Contents

Chapter 4
Juror contempt

Accessing information

4.11Jurors do sometimes actively seek out information. Examples from cases illustrate that jurors have sometimes undertaken their own investigations or searched for information about the defendant or others involved in the case. Jurors have in the past visited the scene of the crime306 and conducted experiments to determine how long a car engine takes to cool down307 or how much heroin could be secreted in shoes.308 Jurors have also asked chemists questions about the availability and price of ephedrine.309 More recently in one reported case, print-outs containing definitions of “burden of proof” and “beyond a reasonable doubt” were found in the jury room. The material was from the United States and so did not accurately reflect New Zealand law.310 None of these cases, however, involved prosecutions of the jurors for contempt of court.
4.12As noted in chapter 1, the internet and developments in technology have dramatically changed the way people obtain, use and share information. One consequence for the justice system is that it has become much more difficult to shield jurors from exposure to extraneous information during a trial. It is also much easier for jurors to undertake their own research or share information about the trial outside of the courtroom.311 Jurors no longer need to visit a scene. They can do so virtually through Google Earth without leaving their homes or with their phone on the bus. Jurors no longer need to go to chemists to find out the price of drugs, they can google the information. The “modern juror has at his or her fingertips a vast array of updated and archival information available via the Internet”.312
4.13As the English Court of Criminal Appeal has pointed out:313

Information provided by the internet (or any other modern method of communication) is not evidence. Even assuming the accuracy and completeness of this information (which, in reality, would be an unwise assumption) its use by a juror exposes him [or her] to the risk of being influenced, even unconsciously, by whatever emerges from the internet. This offends our long held belief that justice requires that both sides in a criminal trial should know and be able to address or answer any material (particularly material which appears adverse to them) which may influence the verdict.

4.14Recent examples in the United Kingdom of the misuse of the internet by jurors include:

4.15In New Zealand the challenges posed for jurors by the internet are already addressed through the information given to them when they are called for jury service, the questions asked when they are empanelled and the directions given to them by the trial judge.

4.16A juror who searches for information or undertakes other investigative work is likely to be in contempt at common law since the juror’s actions may compromise the defendant’s right to a fair trial and interfere with the due administration of justice. The issue whether a juror would be in contempt for undertaking his or her own investigations has not yet been tested, although there have been cases where jurors have received and considered outside information,318 and a recent case where a conviction was set aside on appeal because extrinsic material found in the jury room was held to be capable of affecting the jury’s verdict.319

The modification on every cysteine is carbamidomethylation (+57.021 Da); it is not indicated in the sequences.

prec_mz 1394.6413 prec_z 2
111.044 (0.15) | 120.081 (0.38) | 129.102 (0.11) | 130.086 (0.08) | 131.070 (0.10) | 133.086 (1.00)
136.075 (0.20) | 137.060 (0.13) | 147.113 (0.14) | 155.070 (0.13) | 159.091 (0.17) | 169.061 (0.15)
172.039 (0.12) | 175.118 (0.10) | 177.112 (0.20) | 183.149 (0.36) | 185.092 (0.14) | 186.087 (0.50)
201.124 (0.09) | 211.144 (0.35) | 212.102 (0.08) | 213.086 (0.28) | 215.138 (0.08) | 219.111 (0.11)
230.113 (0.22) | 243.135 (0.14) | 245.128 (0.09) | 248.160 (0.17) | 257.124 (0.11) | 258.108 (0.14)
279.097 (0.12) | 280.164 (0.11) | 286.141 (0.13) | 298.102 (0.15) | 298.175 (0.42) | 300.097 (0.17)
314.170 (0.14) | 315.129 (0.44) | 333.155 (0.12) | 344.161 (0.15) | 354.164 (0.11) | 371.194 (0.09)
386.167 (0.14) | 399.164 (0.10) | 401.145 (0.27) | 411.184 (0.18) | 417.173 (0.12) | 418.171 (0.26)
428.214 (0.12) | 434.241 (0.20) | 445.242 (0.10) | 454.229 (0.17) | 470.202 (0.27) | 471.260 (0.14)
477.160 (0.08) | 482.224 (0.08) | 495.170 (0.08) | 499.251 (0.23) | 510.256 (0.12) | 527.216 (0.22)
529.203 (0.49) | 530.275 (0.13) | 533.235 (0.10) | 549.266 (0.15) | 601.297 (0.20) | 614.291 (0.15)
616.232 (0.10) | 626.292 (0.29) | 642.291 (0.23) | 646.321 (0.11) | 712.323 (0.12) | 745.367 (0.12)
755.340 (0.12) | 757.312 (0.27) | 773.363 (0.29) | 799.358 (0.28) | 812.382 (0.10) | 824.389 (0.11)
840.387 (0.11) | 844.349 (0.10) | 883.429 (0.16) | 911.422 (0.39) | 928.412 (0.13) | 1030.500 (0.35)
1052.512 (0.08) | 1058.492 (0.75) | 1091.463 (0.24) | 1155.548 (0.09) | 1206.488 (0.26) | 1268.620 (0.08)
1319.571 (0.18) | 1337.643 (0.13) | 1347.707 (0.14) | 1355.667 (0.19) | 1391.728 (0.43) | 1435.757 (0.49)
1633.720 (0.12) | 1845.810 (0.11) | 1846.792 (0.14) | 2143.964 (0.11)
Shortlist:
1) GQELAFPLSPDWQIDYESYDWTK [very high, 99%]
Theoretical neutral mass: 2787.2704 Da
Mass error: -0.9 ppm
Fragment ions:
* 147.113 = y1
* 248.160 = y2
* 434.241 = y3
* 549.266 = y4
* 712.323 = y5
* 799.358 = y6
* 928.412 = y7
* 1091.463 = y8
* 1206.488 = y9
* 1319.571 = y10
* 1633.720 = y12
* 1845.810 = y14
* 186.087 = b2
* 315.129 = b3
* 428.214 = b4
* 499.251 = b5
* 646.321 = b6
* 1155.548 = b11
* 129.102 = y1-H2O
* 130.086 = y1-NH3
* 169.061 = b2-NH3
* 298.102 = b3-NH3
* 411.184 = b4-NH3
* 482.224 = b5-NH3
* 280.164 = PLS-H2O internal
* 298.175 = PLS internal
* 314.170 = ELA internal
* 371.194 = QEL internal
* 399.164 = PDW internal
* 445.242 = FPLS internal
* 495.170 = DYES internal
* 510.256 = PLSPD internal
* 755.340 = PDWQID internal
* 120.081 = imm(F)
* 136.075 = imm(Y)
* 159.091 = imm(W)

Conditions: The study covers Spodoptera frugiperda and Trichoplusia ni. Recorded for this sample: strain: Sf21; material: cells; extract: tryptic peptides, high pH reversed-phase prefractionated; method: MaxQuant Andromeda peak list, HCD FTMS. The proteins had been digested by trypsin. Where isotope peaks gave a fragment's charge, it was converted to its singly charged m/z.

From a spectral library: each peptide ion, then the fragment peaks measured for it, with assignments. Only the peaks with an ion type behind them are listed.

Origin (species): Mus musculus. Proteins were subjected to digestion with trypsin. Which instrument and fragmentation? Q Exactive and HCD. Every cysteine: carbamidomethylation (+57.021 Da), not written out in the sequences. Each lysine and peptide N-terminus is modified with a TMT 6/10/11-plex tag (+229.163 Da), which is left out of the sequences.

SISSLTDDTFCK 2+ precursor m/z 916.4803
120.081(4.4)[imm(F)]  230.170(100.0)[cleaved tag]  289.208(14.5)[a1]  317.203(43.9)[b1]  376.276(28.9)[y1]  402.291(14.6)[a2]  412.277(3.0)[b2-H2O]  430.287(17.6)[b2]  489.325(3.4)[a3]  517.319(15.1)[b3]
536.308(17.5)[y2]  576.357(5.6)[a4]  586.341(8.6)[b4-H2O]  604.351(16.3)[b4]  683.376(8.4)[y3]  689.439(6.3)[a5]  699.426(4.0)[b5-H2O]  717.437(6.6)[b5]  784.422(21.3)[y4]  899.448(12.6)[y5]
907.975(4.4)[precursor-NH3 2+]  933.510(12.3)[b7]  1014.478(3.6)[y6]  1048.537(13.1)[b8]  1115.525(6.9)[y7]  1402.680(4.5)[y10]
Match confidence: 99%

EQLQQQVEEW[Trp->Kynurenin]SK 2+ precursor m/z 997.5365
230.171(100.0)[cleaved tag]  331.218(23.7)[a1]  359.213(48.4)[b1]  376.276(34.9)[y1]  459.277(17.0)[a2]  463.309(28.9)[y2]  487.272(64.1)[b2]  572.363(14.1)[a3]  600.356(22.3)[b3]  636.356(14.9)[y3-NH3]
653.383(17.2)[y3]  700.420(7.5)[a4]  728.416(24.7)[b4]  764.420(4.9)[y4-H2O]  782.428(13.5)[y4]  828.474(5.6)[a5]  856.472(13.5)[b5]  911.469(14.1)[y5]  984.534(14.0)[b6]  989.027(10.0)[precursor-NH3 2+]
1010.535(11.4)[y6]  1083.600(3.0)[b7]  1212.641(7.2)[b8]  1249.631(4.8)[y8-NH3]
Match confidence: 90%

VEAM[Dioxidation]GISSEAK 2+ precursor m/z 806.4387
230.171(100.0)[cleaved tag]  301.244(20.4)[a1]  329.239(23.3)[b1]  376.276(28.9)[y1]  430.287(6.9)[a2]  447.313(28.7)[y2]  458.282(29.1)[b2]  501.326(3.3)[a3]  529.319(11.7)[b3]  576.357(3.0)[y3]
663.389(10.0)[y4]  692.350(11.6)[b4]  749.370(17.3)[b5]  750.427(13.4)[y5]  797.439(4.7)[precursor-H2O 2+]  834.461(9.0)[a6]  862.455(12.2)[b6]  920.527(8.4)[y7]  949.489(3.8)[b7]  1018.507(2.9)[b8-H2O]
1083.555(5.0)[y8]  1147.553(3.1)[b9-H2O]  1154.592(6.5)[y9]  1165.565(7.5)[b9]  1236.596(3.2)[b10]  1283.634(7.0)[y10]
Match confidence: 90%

4.17Where jurors undertake research after the trial judge has directed them not to undertake their own inquiries, the conduct would contravene a judicial direction. It would then be likely to be caught by the statutory contempt of court provision, which applies if any person wilfully and without lawful excuse disobeys any order or direction of the court in the course of the hearing of any proceedings.320 In these circumstances it is not the research, but the fact the juror wilfully and without lawful excuse disobeyed an order or direction of the judge that gives rise to the contempt.321

Issues Paper proposals

4.18The Commission acknowledged in its Issues Paper that it is unrealistic to assume that jurors, who otherwise use the internet every day, will not be tempted to check for information relating to aspects of the case they are hearing. The Commission recognised that in this day and age, jurors need greater instruction and education. The Commission therefore suggested several proactive measures to minimise the risk that jurors would see or look for external material. The proposals put forward were:

(a) a new statutory offence covering jurors who undertake their own research to replace the common law;

(b) more explicit information in the material given to those called for jury service about the risks and consequences of jurors undertaking their own research;

(c) enhanced inquiry when empanelling jurors to clarify whether jurors have been exposed to pre-trial publicity of a kind that might influence them in arriving at a verdict;

(d) amendments to the form of the oath/affirmation in the Rules322 taken by jurors to include undertakings to base their verdict only on the evidence presented in court and not to conduct their own research;

(e) more consistent and comprehensive judicial directions that deal with the risks and consequences of jurors undertaking their own research; and

(f) giving jurors clearer and more consistent directions about their ability to ask questions of the judge during the trial.

4.19The Commission consulted on these proposals and we set out the feedback we received in the context of our conclusions and recommendations below.

Specific offence for juror researchTop